Twitter has long been touted as the social network of choice for library and information workers, but different people use it in different ways. You’ve got your lurkers, your occasional users, your influencers, your trolls, your personal brand maintainers, your organisational accounts that shitpost more often than they realpost, your crossposters from Linkedin or Instagram, your ‘I only tweet at conferences’ types, your backchannellers, your agitators, your real people, your fake people, your twitterbots. I probably fall into several of those categories, but above all else I try to be honest online. I say what I mean and I mean what I say. I have always been an opinionated introvert, but too often the opinions can get lost in IRL networking situations because people are hard and scary. Twitter has helped me to network and communicate with an audience that doesn’t need to know I’m an introvert. For me, it’s the perfect megaphone.
I am acutely aware that at this point I basically owe my career to this platform. Because of Twitter, thousands of people know who I am, hundreds of people have read my blog posts or heard me speak, dozens of people have met me at conferences, a handful of people have become my closest friends, and at least two people have offered me employment. I absolutely would not be where I am today if it weren’t for being on Twitter. My presence there has helped me get a foot in the door, at a time when breaking into the library industry is harder than ever.
And yet I have achieved this through somewhat unconventional means. We’ve all read articles like ’15 Twitter Tips for Librarians’ and ‘Top tips for using social media for professional networking’. I’m pretty sure I’ve done everything these articles tell you not to do. I don’t use a picture of myself as my avatar (and never will), I seldom use hashtags, I have no social media strategy besides ‘these are my opinions today’, I follow whoever I want and not who the ‘influencers’ are, I tweet about all sorts of non-LIS topics (principally environmentalism), I blur the line between ‘professional’ and ‘personal’, and I overshare all the damn time.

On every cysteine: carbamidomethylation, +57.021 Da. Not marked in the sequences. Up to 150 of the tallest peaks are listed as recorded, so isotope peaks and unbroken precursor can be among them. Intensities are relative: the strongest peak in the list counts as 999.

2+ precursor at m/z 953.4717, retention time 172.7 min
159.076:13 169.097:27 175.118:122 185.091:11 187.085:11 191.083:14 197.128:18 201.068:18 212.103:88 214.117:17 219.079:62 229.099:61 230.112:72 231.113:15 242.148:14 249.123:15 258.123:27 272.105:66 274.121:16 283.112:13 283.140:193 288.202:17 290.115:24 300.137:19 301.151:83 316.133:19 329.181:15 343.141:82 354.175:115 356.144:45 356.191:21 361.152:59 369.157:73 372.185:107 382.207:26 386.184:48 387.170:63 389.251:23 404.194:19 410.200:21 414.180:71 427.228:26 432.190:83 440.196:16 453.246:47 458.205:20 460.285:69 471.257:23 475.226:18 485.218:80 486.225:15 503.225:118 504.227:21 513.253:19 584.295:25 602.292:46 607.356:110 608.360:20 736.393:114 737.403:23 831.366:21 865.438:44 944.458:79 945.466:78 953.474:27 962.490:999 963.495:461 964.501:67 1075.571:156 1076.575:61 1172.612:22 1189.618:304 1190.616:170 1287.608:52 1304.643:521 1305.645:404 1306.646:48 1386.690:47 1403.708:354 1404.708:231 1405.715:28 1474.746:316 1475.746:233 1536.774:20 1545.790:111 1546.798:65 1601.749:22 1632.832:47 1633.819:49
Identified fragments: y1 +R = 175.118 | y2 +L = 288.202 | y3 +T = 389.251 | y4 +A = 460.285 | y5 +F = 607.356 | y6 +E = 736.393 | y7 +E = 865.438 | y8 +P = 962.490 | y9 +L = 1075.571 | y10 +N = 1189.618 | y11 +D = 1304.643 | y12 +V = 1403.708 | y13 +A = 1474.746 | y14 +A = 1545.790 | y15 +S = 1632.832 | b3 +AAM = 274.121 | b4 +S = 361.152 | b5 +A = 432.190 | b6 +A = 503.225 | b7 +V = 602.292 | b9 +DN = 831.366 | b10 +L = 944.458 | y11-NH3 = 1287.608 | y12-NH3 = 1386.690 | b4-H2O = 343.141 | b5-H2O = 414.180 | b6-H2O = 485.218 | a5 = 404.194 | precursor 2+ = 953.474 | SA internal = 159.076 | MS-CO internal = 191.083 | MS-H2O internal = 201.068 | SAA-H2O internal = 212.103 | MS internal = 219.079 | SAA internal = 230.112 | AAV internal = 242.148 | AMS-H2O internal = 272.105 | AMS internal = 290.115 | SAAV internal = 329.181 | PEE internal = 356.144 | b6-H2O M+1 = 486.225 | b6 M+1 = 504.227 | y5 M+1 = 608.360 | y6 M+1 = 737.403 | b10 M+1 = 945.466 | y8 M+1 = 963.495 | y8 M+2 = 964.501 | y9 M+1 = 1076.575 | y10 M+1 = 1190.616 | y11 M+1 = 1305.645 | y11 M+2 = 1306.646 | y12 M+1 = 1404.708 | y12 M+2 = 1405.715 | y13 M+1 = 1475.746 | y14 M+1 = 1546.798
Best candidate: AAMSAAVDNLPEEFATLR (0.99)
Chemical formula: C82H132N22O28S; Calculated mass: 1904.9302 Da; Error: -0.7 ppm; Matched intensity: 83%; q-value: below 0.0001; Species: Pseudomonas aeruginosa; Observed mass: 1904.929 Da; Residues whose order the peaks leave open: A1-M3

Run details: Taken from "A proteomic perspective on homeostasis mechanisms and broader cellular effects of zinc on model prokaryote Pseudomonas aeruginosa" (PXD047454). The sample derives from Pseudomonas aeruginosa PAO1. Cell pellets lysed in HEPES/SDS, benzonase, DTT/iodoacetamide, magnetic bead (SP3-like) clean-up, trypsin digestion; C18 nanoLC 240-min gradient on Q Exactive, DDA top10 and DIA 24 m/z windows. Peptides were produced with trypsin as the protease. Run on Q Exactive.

That’s not to say you should necessarily follow my lead, or that the above articles are bad. The advice in them is simply not to my taste, with one major exception: I absolutely adhere to Kate Davis’ rule of ‘Don’t retweet without reading (unless you make it clear you haven’t read it yet)’. In this era of abundant bullshit, we have a responsibility as information professionals not to share or spread harmful, inaccurate or offensive content. All our retweets are endorsements. If I share something, I am sending a message that I vouch for its integrity. I want my word to mean something, both online and off.
Because I have become such an outsized Twitter Personality™, which I’m not sure resembles my actual personality all that much, I sometimes feel obliged to keep tweeting and maintaining a presence, even when I feel I have nothing to say. I have also found myself composing tweets in my head before I’ve even reached for my phone, rearranging an anecdote for maximum likes, retweets and dopamine hits. It’s all a bit sad, really. Aside from an extremely private Mastodon account, Twitter is the only social media I have. It’s easy to develop a certain tunnel vision when you’re on the site for too long, mindlessly scrolling because it feels weird not to. It’s easy to be a bit too online.